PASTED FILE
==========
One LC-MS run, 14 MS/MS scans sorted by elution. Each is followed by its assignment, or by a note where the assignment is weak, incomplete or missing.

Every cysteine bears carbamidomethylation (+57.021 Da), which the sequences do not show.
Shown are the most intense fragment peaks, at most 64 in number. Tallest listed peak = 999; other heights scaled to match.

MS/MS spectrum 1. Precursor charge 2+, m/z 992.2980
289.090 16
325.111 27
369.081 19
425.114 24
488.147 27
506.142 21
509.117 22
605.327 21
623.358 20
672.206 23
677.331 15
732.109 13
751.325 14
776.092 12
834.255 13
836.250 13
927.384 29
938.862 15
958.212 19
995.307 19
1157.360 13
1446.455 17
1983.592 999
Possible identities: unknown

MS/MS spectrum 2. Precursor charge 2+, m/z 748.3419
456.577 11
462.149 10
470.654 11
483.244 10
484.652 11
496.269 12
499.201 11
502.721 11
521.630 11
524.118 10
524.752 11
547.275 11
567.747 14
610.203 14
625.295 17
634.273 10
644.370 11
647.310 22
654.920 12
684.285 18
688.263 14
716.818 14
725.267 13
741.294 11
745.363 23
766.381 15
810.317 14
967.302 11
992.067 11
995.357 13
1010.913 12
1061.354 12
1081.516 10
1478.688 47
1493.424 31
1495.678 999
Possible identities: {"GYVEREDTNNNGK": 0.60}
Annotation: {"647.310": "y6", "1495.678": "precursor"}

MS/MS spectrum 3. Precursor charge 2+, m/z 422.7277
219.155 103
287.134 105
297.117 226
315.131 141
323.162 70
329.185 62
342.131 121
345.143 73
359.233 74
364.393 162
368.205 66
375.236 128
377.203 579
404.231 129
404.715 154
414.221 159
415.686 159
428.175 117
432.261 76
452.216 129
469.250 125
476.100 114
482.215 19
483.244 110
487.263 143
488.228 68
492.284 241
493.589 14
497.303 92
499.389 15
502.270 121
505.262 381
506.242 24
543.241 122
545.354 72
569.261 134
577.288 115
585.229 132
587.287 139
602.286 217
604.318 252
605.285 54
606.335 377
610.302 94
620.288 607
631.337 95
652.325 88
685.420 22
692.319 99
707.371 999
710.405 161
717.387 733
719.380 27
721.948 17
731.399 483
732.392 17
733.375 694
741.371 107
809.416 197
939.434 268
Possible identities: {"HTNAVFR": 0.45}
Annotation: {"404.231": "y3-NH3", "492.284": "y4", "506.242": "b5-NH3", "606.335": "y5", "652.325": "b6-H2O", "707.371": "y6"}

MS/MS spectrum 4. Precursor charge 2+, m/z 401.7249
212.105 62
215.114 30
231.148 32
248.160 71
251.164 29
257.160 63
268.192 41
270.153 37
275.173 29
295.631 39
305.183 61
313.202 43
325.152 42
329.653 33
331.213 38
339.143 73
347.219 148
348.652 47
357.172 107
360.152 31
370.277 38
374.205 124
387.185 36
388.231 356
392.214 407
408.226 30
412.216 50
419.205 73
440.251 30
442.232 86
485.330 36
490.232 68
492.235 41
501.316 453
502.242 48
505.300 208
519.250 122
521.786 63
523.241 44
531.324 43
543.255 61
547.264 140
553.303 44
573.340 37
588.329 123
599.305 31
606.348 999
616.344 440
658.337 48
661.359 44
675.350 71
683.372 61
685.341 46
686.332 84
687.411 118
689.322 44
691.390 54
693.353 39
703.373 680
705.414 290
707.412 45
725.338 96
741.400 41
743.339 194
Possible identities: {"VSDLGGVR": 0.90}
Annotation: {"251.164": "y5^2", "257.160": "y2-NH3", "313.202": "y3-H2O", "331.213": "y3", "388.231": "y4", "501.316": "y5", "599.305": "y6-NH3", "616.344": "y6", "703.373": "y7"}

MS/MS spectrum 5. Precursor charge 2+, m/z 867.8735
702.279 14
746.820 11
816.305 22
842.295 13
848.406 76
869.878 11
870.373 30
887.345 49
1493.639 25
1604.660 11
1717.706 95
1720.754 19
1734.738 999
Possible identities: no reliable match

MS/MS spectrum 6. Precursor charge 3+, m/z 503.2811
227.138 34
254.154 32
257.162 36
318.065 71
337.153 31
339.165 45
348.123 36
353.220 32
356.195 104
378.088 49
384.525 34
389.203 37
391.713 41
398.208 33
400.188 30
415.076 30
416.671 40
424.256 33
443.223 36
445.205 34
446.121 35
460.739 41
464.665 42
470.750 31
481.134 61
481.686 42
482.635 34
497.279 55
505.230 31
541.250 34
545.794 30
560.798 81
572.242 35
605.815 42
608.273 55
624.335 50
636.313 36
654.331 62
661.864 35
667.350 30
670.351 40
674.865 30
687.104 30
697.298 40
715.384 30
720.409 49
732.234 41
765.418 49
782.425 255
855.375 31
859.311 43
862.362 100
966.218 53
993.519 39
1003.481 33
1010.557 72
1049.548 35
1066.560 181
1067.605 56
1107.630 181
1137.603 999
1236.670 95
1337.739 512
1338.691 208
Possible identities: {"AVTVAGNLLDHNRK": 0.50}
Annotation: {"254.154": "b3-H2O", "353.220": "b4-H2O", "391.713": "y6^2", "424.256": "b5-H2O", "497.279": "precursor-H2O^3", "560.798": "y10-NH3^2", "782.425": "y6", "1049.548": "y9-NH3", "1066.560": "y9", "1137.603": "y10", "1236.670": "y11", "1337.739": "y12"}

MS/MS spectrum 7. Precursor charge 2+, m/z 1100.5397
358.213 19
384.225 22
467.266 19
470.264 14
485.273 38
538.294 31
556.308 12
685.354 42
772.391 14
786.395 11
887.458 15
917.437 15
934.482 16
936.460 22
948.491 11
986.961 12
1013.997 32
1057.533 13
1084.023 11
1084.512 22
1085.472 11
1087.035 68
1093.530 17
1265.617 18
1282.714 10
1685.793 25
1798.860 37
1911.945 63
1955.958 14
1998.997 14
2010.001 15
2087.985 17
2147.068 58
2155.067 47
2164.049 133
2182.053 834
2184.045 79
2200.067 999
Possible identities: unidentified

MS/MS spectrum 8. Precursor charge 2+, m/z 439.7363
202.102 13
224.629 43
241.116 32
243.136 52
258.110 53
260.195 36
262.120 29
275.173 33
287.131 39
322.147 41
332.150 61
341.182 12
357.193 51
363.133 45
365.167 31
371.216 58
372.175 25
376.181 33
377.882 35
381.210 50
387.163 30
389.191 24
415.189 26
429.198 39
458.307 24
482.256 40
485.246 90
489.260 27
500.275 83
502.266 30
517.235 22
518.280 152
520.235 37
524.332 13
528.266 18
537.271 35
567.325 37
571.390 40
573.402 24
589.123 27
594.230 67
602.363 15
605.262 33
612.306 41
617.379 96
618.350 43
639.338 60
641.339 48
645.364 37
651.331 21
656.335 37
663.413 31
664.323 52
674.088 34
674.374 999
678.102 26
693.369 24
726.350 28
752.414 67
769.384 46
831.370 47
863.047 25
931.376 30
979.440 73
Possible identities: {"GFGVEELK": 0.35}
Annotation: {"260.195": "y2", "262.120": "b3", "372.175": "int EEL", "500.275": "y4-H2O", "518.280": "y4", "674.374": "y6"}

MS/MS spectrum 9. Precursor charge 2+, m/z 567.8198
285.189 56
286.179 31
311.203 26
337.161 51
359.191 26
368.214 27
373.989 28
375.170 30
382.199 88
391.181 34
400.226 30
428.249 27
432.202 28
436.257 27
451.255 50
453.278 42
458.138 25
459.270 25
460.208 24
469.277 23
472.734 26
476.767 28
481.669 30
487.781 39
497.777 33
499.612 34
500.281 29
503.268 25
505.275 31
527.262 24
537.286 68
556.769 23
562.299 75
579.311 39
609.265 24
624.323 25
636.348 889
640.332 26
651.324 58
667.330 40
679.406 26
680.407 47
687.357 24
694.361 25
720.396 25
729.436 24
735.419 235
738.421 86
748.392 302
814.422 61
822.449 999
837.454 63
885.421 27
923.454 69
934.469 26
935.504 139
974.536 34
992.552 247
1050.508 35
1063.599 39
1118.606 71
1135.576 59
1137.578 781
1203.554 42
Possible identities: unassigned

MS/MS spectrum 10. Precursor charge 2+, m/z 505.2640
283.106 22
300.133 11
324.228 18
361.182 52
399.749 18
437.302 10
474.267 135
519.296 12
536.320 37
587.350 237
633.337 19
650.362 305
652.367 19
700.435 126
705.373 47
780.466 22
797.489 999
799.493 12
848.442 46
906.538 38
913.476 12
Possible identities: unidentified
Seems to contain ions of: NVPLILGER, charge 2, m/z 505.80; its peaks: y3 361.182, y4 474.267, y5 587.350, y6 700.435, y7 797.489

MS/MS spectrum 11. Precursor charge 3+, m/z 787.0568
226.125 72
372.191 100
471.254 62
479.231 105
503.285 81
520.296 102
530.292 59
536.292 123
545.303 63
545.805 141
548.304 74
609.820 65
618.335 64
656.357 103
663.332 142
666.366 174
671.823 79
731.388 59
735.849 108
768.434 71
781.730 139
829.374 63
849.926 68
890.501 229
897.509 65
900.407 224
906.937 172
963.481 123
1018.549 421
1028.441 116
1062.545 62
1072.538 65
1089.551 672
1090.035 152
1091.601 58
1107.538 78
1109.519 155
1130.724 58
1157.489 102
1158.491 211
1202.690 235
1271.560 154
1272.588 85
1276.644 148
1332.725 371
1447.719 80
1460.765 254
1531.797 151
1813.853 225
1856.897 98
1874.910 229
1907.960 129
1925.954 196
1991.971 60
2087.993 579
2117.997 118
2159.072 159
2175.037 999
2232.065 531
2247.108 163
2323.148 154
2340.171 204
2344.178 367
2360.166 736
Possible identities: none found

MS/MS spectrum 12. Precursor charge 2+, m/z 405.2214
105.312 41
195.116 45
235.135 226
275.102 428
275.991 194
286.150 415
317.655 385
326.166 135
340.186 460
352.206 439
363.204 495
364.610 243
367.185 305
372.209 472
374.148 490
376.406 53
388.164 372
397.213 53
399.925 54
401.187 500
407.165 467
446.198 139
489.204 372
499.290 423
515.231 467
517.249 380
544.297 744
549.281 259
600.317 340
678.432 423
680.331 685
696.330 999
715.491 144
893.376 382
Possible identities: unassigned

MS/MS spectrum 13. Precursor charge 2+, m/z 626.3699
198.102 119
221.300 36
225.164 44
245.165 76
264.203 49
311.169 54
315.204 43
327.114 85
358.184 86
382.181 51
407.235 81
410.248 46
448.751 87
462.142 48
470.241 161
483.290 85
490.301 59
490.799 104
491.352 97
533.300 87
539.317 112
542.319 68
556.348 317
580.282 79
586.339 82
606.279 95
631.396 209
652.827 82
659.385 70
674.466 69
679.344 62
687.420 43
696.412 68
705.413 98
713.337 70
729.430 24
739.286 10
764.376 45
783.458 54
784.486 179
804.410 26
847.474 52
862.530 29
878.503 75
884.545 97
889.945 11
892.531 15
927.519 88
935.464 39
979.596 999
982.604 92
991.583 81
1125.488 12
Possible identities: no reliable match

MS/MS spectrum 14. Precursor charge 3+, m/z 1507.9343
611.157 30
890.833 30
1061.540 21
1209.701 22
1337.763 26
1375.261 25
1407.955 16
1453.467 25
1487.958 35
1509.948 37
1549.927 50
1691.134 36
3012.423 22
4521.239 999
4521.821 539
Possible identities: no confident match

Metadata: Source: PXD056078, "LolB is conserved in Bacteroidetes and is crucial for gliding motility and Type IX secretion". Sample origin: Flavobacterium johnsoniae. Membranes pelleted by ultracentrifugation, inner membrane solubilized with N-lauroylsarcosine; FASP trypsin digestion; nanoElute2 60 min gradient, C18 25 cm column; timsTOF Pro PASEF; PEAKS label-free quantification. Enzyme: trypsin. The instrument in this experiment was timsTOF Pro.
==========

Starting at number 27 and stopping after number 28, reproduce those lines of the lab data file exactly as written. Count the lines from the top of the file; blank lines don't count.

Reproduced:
1983.592 999
Possible identities: unknown